Salvation Army blew it with con man
IF SOMEONE in the Salvation Army in Hawaii had taken a few seconds to Google Timothy Janusz before he was appointed "Planned Giving Director," they would have found out he was a convicted felon who ripped off $2 million from a bedridden 88-year-old Colorado woman.
Thanks to the Internet, you no longer have to hire Sam Spade to dig up dirt on potential hires, but a lot of people and organizations don't seem to know that.
Are you telling me that a large organization like the Salvation Army doesn't have anyone who knows how to surf the 'Net? Is no background check done on the guy who will be in charge of soliciting millions of dollars in securities, property and estate contributions?
Janusz was arrested last week for allegedly stealing at least $150,000 from the Salvation Army by manipulating large estate-type donations. No one at the Salvation Army seemed to know that not only had he ripped off the woman in Colorado and been sentenced to seven years in prison, but that he escaped and was later captured in the Caribbean.
I TYPED "Timothy Janusz" into the Google search engine and the second story (No. 2 !) out of 405,000 entries detailed Janusz's Colorado caper. It took all of 15 seconds to learn this guy was a convicted con man.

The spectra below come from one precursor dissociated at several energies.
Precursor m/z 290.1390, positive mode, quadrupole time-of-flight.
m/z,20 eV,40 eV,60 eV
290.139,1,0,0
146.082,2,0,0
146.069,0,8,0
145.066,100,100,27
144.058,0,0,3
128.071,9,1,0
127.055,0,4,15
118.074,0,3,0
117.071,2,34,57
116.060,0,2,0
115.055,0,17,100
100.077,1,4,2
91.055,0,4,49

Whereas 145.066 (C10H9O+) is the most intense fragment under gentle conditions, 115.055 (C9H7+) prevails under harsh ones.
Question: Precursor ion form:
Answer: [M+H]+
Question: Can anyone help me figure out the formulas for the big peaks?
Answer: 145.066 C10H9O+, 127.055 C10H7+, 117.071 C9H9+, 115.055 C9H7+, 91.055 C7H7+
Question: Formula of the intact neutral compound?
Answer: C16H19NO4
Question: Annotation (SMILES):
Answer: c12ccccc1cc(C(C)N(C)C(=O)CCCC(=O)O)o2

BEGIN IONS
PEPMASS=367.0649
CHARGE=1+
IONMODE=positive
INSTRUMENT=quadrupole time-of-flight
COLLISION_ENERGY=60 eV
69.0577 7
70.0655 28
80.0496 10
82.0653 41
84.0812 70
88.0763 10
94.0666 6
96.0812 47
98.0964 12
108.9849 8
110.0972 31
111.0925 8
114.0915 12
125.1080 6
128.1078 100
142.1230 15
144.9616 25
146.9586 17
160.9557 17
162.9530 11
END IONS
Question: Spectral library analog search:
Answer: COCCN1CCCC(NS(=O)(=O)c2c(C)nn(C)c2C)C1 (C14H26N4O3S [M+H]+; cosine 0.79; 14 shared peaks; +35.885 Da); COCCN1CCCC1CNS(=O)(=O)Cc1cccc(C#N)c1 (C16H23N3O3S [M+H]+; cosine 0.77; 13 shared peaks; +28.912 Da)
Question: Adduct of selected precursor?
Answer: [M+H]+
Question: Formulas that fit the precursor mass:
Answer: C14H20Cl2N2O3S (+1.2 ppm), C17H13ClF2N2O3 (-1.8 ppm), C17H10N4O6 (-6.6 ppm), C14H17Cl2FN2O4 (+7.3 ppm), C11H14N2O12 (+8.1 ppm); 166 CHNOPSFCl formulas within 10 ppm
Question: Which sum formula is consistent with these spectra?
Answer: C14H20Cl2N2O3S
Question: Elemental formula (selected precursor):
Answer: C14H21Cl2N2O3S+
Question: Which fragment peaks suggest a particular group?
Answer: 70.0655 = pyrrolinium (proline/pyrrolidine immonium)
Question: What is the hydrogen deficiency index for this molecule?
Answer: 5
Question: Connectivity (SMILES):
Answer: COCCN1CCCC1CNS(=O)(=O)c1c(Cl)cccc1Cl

Further Googling disclosed some cruel irony about his relationship with the Salvation Army. The Summer 2004 edition of "Kekoa," the organization's newsletter, led off with a story on protecting yourself from identify theft. The first line of the story: "Imagine losing everything you have in the blink of an eye." Three pages later, was a pitch by Tim Janusz to turn over everything you own to the Salvation Army.
Even more poignant was Kekoa's Spring 2006 lead story, headlined: "Disaster brings out the best in people." Whoops. Not always.
Timmy's behind bars now on $1 million bail. His bachi and bad karma for taking advantage of the generous, the needy and the infirm apparently finally have caught up with him. We can only hope Hell has a particularly heinous pit waiting for this lovely human being.
But organizations, particularly charitable ones, need to be a little swifter on checking up on who they hire. Goodwill is great, but even the business of charity is business.
As the old saying goes: Trust everybody, but cut the cards. And Google those knuckleheads handling all the big bucks.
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